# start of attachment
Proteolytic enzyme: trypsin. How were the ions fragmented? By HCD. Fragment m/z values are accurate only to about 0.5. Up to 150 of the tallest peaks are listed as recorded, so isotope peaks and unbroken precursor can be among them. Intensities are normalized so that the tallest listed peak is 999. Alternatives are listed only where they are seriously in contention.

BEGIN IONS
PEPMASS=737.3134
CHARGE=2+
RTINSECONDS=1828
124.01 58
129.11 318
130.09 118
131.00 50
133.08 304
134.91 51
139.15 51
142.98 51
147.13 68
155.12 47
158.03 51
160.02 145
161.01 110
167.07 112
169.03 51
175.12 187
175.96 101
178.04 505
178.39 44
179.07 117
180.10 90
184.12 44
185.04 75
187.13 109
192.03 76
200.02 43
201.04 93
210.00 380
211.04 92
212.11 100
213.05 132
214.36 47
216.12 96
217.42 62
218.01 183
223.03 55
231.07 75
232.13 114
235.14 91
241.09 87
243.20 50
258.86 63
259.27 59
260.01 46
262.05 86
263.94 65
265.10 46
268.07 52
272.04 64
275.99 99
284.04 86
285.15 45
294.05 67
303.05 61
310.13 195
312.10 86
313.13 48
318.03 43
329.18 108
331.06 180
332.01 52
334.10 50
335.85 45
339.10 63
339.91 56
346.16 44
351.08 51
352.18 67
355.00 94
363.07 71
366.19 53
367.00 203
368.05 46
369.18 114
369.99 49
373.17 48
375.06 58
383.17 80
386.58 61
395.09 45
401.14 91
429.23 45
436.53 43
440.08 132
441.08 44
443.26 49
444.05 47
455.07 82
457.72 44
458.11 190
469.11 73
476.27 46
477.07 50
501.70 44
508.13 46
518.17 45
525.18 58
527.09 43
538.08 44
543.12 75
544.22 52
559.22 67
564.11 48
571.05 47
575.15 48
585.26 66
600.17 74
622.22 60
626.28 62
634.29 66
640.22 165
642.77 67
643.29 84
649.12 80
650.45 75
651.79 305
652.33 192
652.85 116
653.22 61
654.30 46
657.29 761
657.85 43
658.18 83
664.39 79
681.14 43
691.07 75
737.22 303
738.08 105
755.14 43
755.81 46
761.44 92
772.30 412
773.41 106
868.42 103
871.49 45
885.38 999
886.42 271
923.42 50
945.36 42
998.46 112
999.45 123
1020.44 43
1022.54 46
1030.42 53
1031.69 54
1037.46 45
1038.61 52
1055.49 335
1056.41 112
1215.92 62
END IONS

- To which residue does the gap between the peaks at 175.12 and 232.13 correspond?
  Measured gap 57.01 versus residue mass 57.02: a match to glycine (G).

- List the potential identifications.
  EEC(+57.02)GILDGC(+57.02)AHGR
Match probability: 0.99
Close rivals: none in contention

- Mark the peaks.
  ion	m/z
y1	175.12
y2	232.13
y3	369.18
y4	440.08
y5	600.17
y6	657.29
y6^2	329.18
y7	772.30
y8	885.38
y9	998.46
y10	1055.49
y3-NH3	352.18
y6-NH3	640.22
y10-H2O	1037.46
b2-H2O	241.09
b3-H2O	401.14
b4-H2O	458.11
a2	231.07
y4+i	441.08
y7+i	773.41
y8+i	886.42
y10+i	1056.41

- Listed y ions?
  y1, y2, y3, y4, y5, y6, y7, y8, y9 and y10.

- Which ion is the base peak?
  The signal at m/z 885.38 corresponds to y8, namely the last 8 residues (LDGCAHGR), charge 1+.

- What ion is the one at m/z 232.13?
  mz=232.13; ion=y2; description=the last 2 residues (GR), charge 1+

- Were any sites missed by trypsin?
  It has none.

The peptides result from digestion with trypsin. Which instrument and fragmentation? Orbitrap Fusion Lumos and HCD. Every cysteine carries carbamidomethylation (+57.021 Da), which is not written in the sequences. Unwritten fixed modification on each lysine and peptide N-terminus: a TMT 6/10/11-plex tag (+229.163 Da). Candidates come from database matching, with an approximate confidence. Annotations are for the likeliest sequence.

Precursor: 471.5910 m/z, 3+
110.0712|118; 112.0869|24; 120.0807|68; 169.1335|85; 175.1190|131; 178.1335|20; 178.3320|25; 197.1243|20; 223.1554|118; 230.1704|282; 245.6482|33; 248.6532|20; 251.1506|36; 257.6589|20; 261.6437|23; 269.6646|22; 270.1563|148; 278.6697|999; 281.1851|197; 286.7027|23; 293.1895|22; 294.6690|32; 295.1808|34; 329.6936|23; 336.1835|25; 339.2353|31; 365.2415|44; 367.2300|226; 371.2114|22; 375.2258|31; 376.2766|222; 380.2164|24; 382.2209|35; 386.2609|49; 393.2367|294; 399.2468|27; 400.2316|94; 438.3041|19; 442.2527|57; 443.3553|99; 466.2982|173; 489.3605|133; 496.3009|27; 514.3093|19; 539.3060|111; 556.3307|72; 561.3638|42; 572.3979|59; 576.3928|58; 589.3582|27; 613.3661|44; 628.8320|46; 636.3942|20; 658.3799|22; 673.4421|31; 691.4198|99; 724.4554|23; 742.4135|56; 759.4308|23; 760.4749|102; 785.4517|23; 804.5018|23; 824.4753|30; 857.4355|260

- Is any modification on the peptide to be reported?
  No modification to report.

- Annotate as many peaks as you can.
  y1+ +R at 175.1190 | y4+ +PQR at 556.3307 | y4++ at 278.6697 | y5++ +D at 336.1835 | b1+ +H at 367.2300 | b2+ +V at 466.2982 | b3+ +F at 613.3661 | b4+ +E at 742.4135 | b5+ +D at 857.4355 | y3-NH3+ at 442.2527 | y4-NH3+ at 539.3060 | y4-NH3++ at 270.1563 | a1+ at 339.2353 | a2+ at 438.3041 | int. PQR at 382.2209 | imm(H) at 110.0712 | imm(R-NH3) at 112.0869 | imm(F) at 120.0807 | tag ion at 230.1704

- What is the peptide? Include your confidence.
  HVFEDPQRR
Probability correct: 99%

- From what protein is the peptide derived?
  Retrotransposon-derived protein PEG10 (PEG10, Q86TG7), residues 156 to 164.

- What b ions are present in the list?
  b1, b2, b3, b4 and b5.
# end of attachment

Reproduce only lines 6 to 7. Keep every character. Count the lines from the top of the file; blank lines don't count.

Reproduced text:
124.01 58
129.11 318